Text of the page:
Because of the periodic character of the magnetic field excitation and the resonator frequency response, it is possible to average the data over a number of periods (usually several tens). In fact, it is well known that in such a case, the signal-to-noise ratio increases as the square root of the cycle number. In addition, the low-frequency variations due to the temperature drift can be partially removed by performing a first-order regression on each period of the excitation signal. Fig. 5 demonstrates the effect of this data processing. Fig. 5(a) and (b) shows the frequency versus time and the frequency versus magnetic field raw data, and Fig. 5(c) shows the result obtained after the averaging and regression processes have been performed. As shown in Fig. 5(c), the data processing also corrects for the sign reversal due to a reference frequency higher than the measured frequency (see Fig. 4).

In most cases, the magnetic sensitivity is measured in the three main directions shown in Fig. 3(b). Fig. 6 shows a typical example of the results thus obtained. It should be noted that the records are quite reproducible, as demonstrated by Figs. 6(c) and 7, which show two different records performed on the same resonator with the same magnetic field orientation. In these figures, the origin of the vertical axis, arbitrarily chosen, has no particular significance.

Figure 5. (a) Raw data frequency shift versus time. (b) Raw data frequency shift versus magnetic field. (c) Averaged result with drift and sign corrections.

Figure 6. Magnetic sensitivity of a regular resonator with magnetic field: (a) normal to the support plane, (b) in the support plane, and (c) along the symmetry axis.

Figure 7. Another record performed on the same resonator as in Fig. 6(c) demonstrates the reproducibility of the phenomenon.


A. Orientation

On some samples, the magnetic sensitivity curve is not symmetrical with respect to the vertical axis as it should be in regard to the geometrical symmetry of the resonator arrangement. Sometimes, this effect is due to a misalignement of the sample with respect to the magnetic field as demonstrated in Fig. 8, nevertheless, in many cases the asymmetry of the curve does not depend on the orientation of the resonator and could reveal in fact an asymmetry in the internal assembly of the device; this point will be further discussed later.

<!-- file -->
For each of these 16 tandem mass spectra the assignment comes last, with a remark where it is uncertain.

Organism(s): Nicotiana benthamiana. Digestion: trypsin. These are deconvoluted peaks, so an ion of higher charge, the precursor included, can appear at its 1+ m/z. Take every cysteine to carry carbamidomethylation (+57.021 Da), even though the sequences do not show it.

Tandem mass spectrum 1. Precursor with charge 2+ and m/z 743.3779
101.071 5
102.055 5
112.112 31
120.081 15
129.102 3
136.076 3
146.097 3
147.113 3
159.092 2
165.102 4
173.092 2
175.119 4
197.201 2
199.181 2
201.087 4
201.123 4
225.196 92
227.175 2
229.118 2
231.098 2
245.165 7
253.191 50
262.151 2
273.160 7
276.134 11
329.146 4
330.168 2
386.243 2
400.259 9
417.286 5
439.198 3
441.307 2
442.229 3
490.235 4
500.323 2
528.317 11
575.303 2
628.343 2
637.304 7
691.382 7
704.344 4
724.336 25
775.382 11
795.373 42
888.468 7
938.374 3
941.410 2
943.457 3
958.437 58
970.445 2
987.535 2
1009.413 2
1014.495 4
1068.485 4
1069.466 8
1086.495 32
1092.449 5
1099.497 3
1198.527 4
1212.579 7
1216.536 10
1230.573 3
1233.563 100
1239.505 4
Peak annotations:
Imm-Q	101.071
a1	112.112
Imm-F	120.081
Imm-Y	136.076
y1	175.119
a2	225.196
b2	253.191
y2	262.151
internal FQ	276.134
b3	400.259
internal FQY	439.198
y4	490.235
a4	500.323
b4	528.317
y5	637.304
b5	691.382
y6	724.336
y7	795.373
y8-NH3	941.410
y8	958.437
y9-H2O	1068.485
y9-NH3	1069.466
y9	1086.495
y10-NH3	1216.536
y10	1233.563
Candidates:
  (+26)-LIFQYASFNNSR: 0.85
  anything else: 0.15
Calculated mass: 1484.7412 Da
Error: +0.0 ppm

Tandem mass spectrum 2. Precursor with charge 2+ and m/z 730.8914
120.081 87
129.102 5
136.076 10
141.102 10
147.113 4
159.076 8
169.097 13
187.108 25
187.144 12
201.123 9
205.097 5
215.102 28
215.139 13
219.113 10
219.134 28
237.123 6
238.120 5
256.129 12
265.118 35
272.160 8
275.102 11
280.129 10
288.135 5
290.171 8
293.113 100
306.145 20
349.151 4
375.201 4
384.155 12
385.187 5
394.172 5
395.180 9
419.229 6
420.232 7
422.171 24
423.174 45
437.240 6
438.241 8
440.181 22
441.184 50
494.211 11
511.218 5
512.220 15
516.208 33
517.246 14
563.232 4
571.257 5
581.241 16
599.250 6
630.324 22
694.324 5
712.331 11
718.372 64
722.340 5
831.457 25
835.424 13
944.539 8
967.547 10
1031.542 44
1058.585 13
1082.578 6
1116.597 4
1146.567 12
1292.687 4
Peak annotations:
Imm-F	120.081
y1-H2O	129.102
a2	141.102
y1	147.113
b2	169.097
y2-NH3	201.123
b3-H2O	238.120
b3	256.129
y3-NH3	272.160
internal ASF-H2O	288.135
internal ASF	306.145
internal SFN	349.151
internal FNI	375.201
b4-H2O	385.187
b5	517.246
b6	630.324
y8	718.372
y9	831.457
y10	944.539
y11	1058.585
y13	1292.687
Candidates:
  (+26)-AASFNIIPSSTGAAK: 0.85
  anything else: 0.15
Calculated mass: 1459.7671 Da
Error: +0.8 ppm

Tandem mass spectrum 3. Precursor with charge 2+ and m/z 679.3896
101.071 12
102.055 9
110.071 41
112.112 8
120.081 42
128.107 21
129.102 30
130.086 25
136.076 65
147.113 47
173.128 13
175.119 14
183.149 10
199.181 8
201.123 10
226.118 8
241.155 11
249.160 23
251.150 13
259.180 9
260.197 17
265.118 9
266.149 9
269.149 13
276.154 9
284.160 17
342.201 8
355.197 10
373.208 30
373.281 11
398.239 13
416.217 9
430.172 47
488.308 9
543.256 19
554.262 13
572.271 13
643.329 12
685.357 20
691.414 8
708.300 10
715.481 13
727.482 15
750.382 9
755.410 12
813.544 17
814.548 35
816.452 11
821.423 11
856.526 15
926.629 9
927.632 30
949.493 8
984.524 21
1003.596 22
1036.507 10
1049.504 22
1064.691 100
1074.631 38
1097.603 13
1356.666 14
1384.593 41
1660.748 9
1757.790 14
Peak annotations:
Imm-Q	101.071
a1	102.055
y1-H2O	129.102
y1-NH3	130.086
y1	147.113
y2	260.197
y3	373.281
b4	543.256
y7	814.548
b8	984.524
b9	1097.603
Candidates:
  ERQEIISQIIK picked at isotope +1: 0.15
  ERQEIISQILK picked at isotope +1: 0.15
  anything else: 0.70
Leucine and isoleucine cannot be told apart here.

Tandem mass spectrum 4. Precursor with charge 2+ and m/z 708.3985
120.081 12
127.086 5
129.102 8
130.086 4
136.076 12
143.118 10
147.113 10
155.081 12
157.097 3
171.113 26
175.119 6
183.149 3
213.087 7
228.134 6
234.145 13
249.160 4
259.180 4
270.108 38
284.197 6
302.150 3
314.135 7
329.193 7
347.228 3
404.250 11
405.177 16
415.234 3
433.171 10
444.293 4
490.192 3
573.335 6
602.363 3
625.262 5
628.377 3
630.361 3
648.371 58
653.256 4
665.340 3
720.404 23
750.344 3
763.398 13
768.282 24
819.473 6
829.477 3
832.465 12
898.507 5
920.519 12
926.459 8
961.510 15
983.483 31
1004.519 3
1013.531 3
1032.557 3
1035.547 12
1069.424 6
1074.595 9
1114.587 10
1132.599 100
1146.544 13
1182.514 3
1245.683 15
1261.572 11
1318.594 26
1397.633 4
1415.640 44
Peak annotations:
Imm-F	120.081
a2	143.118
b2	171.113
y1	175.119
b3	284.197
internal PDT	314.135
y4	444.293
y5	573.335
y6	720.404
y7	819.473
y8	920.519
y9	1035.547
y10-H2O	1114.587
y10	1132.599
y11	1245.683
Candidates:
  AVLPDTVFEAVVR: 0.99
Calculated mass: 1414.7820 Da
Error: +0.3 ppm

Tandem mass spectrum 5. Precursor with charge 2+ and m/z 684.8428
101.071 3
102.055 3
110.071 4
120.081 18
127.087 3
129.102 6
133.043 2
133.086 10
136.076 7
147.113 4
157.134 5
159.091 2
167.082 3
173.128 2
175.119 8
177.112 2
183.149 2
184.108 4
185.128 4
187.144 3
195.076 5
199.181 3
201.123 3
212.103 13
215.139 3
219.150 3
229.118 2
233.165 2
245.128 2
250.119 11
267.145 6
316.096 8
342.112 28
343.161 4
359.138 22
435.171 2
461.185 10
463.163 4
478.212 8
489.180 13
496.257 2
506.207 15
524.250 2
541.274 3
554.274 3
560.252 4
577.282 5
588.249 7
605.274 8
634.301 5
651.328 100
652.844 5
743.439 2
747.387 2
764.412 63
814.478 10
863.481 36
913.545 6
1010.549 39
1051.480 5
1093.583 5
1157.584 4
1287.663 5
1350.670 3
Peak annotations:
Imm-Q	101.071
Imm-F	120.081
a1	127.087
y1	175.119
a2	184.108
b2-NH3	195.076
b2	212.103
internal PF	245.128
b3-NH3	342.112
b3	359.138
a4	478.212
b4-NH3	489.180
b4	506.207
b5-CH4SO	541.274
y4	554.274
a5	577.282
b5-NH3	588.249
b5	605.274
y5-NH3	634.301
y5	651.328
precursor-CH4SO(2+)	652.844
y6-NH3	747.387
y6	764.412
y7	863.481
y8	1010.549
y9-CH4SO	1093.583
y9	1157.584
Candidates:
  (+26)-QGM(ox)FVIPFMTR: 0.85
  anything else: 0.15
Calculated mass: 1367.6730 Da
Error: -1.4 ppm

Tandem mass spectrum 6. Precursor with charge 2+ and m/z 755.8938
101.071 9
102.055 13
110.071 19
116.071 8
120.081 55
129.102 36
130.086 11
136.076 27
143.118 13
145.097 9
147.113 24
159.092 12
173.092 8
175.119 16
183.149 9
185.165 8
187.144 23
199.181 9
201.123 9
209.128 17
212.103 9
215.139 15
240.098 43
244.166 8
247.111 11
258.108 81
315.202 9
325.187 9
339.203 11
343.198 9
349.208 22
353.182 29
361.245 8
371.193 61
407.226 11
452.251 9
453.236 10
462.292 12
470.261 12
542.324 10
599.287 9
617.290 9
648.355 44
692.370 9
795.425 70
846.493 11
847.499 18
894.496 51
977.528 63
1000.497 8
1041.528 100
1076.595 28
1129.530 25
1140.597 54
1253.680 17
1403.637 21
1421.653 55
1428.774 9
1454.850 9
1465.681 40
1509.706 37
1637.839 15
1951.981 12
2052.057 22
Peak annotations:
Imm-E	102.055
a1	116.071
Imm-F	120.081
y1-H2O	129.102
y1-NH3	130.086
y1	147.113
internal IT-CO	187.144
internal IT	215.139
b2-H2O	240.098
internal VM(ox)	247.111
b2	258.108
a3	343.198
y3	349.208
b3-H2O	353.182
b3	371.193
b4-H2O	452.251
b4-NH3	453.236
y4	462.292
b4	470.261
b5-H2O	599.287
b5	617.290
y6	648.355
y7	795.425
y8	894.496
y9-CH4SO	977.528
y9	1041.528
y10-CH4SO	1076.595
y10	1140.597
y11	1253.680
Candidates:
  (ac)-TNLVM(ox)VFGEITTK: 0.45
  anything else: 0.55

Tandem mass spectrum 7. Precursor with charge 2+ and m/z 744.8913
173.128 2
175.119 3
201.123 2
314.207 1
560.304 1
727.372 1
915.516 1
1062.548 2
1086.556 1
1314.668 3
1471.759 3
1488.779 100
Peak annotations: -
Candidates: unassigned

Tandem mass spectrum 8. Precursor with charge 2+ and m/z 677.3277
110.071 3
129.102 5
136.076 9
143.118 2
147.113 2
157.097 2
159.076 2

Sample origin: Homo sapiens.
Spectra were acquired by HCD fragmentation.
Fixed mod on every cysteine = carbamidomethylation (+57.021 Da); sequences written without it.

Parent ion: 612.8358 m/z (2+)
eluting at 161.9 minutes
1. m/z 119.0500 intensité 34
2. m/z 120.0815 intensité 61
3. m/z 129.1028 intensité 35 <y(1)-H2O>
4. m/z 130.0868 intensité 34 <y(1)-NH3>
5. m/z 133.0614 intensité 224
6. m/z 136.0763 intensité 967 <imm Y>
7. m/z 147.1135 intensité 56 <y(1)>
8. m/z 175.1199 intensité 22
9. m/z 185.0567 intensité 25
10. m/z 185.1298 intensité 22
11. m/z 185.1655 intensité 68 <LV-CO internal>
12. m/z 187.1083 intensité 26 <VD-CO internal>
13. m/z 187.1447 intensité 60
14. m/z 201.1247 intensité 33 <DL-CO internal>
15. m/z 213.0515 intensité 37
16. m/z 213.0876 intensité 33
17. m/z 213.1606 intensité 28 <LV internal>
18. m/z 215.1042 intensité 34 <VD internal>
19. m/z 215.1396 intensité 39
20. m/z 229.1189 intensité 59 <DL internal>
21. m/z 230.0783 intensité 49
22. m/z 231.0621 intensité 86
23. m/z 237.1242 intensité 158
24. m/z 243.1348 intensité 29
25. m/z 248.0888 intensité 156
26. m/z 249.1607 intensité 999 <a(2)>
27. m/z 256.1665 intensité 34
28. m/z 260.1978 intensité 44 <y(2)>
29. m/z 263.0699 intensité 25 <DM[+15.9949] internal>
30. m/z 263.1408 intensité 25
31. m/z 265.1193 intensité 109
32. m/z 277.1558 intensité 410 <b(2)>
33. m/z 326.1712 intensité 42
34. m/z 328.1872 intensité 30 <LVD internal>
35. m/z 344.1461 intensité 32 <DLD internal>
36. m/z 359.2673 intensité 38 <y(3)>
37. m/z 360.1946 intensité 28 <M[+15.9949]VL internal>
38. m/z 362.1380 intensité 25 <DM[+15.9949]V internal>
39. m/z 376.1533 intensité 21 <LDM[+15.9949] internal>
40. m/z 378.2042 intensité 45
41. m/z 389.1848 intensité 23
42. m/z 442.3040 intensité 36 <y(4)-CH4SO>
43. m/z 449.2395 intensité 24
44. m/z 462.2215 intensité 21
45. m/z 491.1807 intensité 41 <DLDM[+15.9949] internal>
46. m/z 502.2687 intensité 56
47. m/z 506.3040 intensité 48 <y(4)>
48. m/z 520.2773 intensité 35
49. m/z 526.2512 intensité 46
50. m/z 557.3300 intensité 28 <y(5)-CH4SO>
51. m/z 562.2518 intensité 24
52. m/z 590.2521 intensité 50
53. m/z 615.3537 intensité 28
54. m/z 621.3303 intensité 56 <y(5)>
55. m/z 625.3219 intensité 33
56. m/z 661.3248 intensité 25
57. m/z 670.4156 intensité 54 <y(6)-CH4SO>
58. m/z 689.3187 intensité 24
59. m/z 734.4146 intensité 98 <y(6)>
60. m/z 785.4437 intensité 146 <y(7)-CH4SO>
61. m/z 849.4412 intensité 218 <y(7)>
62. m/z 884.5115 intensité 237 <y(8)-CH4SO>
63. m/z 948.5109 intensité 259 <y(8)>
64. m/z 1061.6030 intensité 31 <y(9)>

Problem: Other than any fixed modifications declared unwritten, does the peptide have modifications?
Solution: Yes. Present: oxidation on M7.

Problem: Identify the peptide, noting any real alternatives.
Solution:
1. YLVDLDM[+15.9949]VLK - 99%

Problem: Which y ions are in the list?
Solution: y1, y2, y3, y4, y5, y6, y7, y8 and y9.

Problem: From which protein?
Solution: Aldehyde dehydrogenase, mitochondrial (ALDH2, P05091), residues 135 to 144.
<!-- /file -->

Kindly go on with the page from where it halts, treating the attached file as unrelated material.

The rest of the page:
Fig. 9 shows the records obtained when the magnetic field is rotated around the symmetry axis of the resonator. In this case, the maximal sensitivity is observed when the magnetic field lies in the support plane (90° or 270°).


Figure 8. Effect of a slight rotation around the symmetry axis of the resonator.
(a) Tangent field -5°. (b) Tangent field +5°. (c) Tangent field +0°.



Figure 9. Magnetic sensitivity obtained when rotating the magnetic field around the symmetry axis of the resonator.

B. Magnetic Field Strength

The amplitude of the magnetic field used in the experiments has been chosen so as to obtain a sufficient signal-to-noise ratio. Nevertheless, the shape and the amplitude of the magnetic sensitivity "signature" of a resonator strongly depend on the strength of the applied magnetic field, as seen in Fig. 10; it represents the records obtained on the same resonator with smaller and smaller magnetic field amplitude. Note that the low level behavior noticeably differs from the higher level behavior, so that it is dangerous to extrapolate the low level sensitivity from a high level measurement. As an consequence, the magnetic sensitivity of a resonator, or any other component as well, should never be given without specifying the magnetic field amplitude used for the measurement. Recommendations for the operating procedure to be used for magnetic sensitivity measurement are currently being plublished [10].

C. Magnetic Field Offset

Fig. 11(a) shows the magnetic sensitivity of a QHS 10-MHz SC-cut resonator while fig. 11(b) shows the results obtained on the same resonator when giving the magnetic field a dc offset of, respectively, -10, 0 and +10 G superimposed on the main slowly varying magnetic field. As expected, the magnetic signature strongly depends on the magnetic polarization of the material. In addition, when comparing Fig. 11(a) and (b) it can be observed that the shifted magnetic signature in Fig. 11(b) approximately follows the corresponding part of the main cycle in Fig. 11(a).